What does it take to be a funeral director?
- Understanding, especially during highly emotional times
- A desire to help others
Duties & Responsibilities of a funeral director
- Coordinates transfer of the deceased from place of death.
- Provides compassionate support to families immediately following death.
- Meets with families to plan personalized funeral ceremonies for the deceased.
- Cares for and prepares the decedent to allow for viewing, services, and/or final disposition.
- Schedules and coordinates arrangements for the final disposition (burial, cremation, donation).
- Guides survivors in writing the obituary.
- Locates information for legal documents, death certificates and required forms.
- Arranges details, manages logistics, and directs the funeral ceremonies.
- Provides support and resources to the bereaved.
- Educates the community about death and bereavement.
- Encourages individuals and families to plan funerals in advance.
Myths & Misconceptions
MYTH: What we do is scary.
FACT: What we do is rewarding. We help people on their saddest days as they say goodbye to someone they love.
MYTH: You must have family who is in the business to get a job.
FACT: The majority of people joining the workforce of funeral service have no family relationship to the profession.
MYTH: We will always have a job.
FACT: Just like any job, we must act professionally and ethically. Sure, while deaths will always occur, a family will not choose to work with a particular funeral home if they do not treat their customers well. In fact, many funeral homes and directors are closing or losing their job because they do not provide the level of service needed.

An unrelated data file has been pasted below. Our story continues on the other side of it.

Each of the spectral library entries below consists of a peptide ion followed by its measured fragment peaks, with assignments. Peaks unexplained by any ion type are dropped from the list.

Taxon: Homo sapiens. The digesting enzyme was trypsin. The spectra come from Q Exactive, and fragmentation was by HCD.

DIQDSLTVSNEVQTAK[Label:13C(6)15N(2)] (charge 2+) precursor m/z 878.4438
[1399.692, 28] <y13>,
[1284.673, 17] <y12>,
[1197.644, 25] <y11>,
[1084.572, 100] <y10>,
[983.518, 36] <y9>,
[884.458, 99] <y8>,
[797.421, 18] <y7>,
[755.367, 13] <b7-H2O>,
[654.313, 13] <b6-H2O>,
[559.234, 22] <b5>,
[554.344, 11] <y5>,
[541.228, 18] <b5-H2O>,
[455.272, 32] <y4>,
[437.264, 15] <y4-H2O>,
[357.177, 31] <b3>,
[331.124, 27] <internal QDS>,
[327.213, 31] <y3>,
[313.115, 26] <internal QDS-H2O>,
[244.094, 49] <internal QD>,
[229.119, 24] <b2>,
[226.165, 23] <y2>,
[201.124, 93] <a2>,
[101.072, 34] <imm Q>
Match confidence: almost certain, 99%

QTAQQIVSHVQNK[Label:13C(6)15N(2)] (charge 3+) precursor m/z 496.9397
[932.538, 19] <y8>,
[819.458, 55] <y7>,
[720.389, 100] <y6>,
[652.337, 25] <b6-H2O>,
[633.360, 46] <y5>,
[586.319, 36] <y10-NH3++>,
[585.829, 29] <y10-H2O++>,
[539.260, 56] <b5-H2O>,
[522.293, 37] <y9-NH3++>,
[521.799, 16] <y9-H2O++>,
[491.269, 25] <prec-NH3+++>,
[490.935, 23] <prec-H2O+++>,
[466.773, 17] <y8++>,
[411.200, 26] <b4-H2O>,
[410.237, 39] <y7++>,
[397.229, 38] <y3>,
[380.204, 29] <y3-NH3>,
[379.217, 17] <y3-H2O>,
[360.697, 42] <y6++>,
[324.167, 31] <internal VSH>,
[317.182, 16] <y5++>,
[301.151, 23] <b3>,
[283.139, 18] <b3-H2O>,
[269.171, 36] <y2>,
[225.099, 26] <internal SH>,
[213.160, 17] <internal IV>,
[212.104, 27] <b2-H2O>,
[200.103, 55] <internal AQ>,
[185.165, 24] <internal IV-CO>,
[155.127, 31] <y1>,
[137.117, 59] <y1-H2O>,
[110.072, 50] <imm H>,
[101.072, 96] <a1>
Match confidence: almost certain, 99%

MYTH: Funeral directors drive fancy cars and wear fancy clothes because they make so much money.
FACT: Traditionally, funeral directors dress and drive "the best" as a way to show respect for someone's final goodbye.
MYTH: The deceased sit up. Funeral directors deal with ghosts all the time.
FACT: That has never happened to us.
MYTH: Funeral directors work short hours (calling hours are for 2-4 hour blocks of time and a funeral service is only an hour or two.
FACT: Funeral directors work long, strange hours. We often work holidays, birthdays, during family parties. We work whenever a family needs us to help.
MYTH: Every funeral director is the same.
FACT: Funeral directors are as unique as the families and communities they serve. Some funeral directors and funeral homes specialize in certain faiths and/or cultural traditions.
MYTH: Funeral directors are "numb" to death.
FACT: Funeral directors are humans, too. And they sometimes cry.
MYTH: Every funeral is the same.
FACT: Funerals today most often reflect the life of the person who died. From the music that is played, to the tributes offered, the funeral is a way to tell a person's life story.